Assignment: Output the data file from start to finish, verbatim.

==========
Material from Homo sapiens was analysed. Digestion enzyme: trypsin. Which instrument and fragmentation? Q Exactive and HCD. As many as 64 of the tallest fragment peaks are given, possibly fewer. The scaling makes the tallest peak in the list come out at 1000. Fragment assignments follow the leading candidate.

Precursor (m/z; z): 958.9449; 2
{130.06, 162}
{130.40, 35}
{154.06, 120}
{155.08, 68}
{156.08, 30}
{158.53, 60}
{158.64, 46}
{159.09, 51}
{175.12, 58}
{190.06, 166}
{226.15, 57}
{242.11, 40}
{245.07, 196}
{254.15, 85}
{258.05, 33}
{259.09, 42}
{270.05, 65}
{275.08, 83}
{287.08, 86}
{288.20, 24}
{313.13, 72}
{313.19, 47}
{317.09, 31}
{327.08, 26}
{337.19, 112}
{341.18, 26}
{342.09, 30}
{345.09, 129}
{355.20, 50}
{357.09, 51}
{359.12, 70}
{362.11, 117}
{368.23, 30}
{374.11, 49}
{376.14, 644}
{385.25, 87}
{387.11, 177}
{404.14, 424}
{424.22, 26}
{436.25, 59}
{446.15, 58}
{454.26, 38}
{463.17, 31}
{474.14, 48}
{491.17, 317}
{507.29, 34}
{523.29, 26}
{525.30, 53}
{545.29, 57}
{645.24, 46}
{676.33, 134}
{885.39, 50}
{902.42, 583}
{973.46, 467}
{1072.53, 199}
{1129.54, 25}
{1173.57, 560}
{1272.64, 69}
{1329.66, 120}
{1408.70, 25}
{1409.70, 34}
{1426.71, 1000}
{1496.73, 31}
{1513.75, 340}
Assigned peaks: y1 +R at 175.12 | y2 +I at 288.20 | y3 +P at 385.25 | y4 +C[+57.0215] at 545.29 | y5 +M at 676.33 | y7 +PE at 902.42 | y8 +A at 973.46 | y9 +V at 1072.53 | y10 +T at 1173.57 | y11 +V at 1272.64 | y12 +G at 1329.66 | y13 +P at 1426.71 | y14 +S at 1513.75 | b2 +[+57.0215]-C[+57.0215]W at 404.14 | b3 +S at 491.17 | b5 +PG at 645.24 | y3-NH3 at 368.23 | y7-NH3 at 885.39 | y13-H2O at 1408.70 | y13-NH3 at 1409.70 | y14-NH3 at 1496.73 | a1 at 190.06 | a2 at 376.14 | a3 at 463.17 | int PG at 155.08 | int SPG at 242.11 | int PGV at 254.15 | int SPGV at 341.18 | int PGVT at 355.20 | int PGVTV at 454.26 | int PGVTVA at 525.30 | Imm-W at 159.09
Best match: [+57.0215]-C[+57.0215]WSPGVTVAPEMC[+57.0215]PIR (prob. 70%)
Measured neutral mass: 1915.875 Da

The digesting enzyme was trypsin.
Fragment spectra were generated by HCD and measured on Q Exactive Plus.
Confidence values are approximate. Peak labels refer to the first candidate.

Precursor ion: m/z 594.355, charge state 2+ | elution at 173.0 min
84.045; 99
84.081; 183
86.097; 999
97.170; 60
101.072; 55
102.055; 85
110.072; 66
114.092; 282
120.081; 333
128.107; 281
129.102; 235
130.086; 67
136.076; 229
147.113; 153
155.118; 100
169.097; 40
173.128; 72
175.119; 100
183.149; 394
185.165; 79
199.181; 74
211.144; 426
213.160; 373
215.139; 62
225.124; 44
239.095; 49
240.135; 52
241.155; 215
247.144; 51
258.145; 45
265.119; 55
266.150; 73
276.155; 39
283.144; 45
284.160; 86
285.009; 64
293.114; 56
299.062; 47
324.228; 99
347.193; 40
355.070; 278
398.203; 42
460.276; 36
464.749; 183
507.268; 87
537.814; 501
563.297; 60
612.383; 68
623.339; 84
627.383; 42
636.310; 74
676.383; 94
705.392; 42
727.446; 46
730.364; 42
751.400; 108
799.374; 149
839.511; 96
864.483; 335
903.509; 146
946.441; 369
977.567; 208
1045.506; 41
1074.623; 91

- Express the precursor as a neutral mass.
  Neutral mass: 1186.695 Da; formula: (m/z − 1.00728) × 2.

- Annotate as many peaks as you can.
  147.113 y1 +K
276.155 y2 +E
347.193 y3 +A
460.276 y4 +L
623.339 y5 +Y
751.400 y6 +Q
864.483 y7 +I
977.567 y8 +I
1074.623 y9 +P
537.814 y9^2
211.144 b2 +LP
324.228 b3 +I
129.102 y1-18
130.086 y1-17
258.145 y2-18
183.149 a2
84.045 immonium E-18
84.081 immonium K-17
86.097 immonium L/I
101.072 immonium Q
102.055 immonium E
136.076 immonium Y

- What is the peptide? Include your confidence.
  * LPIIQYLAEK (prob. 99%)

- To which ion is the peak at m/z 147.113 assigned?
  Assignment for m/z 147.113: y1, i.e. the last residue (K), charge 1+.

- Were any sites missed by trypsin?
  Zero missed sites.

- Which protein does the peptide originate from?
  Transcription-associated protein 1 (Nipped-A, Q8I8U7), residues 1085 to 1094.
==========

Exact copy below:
Material from Homo sapiens was analysed. Digestion enzyme: trypsin. Which instrument and fragmentation? Q Exactive and HCD. As many as 64 of the tallest fragment peaks are given, possibly fewer. The scaling makes the tallest peak in the list come out at 1000. Fragment assignments follow the leading candidate.

Precursor (m/z; z): 958.9449; 2
{130.06, 162}
{130.40, 35}
{154.06, 120}
{155.08, 68}
{156.08, 30}
{158.53, 60}
{158.64, 46}
{159.09, 51}
{175.12, 58}
{190.06, 166}
{226.15, 57}
{242.11, 40}
{245.07, 196}
{254.15, 85}
{258.05, 33}
{259.09, 42}
{270.05, 65}
{275.08, 83}
{287.08, 86}
{288.20, 24}
{313.13, 72}
{313.19, 47}
{317.09, 31}
{327.08, 26}
{337.19, 112}
{341.18, 26}
{342.09, 30}
{345.09, 129}
{355.20, 50}
{357.09, 51}
{359.12, 70}
{362.11, 117}
{368.23, 30}
{374.11, 49}
{376.14, 644}
{385.25, 87}
{387.11, 177}
{404.14, 424}
{424.22, 26}
{436.25, 59}
{446.15, 58}
{454.26, 38}
{463.17, 31}
{474.14, 48}
{491.17, 317}
{507.29, 34}
{523.29, 26}
{525.30, 53}
{545.29, 57}
{645.24, 46}
{676.33, 134}
{885.39, 50}
{902.42, 583}
{973.46, 467}
{1072.53, 199}
{1129.54, 25}
{1173.57, 560}
{1272.64, 69}
{1329.66, 120}
{1408.70, 25}
{1409.70, 34}
{1426.71, 1000}
{1496.73, 31}
{1513.75, 340}
Assigned peaks: y1 +R at 175.12 | y2 +I at 288.20 | y3 +P at 385.25 | y4 +C[+57.0215] at 545.29 | y5 +M at 676.33 | y7 +PE at 902.42 | y8 +A at 973.46 | y9 +V at 1072.53 | y10 +T at 1173.57 | y11 +V at 1272.64 | y12 +G at 1329.66 | y13 +P at 1426.71 | y14 +S at 1513.75 | b2 +[+57.0215]-C[+57.0215]W at 404.14 | b3 +S at 491.17 | b5 +PG at 645.24 | y3-NH3 at 368.23 | y7-NH3 at 885.39 | y13-H2O at 1408.70 | y13-NH3 at 1409.70 | y14-NH3 at 1496.73 | a1 at 190.06 | a2 at 376.14 | a3 at 463.17 | int PG at 155.08 | int SPG at 242.11 | int PGV at 254.15 | int SPGV at 341.18 | int PGVT at 355.20 | int PGVTV at 454.26 | int PGVTVA at 525.30 | Imm-W at 159.09
Best match: [+57.0215]-C[+57.0215]WSPGVTVAPEMC[+57.0215]PIR (prob. 70%)
Measured neutral mass: 1915.875 Da

The digesting enzyme was trypsin.
Fragment spectra were generated by HCD and measured on Q Exactive Plus.
Confidence values are approximate. Peak labels refer to the first candidate.

Precursor ion: m/z 594.355, charge state 2+ | elution at 173.0 min
84.045; 99
84.081; 183
86.097; 999
97.170; 60
101.072; 55
102.055; 85
110.072; 66
114.092; 282
120.081; 333
128.107; 281
129.102; 235
130.086; 67
136.076; 229
147.113; 153
155.118; 100
169.097; 40
173.128; 72
175.119; 100
183.149; 394
185.165; 79
199.181; 74
211.144; 426
213.160; 373
215.139; 62
225.124; 44
239.095; 49
240.135; 52
241.155; 215
247.144; 51
258.145; 45
265.119; 55
266.150; 73
276.155; 39
283.144; 45
284.160; 86
285.009; 64
293.114; 56
299.062; 47
324.228; 99
347.193; 40
355.070; 278
398.203; 42
460.276; 36
464.749; 183
507.268; 87
537.814; 501
563.297; 60
612.383; 68
623.339; 84
627.383; 42
636.310; 74
676.383; 94
705.392; 42
727.446; 46
730.364; 42
751.400; 108
799.374; 149
839.511; 96
864.483; 335
903.509; 146
946.441; 369
977.567; 208
1045.506; 41
1074.623; 91

- Express the precursor as a neutral mass.
  Neutral mass: 1186.695 Da; formula: (m/z − 1.00728) × 2.

- Annotate as many peaks as you can.
  147.113 y1 +K
276.155 y2 +E
347.193 y3 +A
460.276 y4 +L
623.339 y5 +Y
751.400 y6 +Q
864.483 y7 +I
977.567 y8 +I
1074.623 y9 +P
537.814 y9^2
211.144 b2 +LP
324.228 b3 +I
129.102 y1-18
130.086 y1-17
258.145 y2-18
183.149 a2
84.045 immonium E-18
84.081 immonium K-17
86.097 immonium L/I
101.072 immonium Q
102.055 immonium E
136.076 immonium Y

- What is the peptide? Include your confidence.
  * LPIIQYLAEK (prob. 99%)

- To which ion is the peak at m/z 147.113 assigned?
  Assignment for m/z 147.113: y1, i.e. the last residue (K), charge 1+.

- Were any sites missed by trypsin?
  Zero missed sites.

- Which protein does the peptide originate from?
  Transcription-associated protein 1 (Nipped-A, Q8I8U7), residues 1085 to 1094.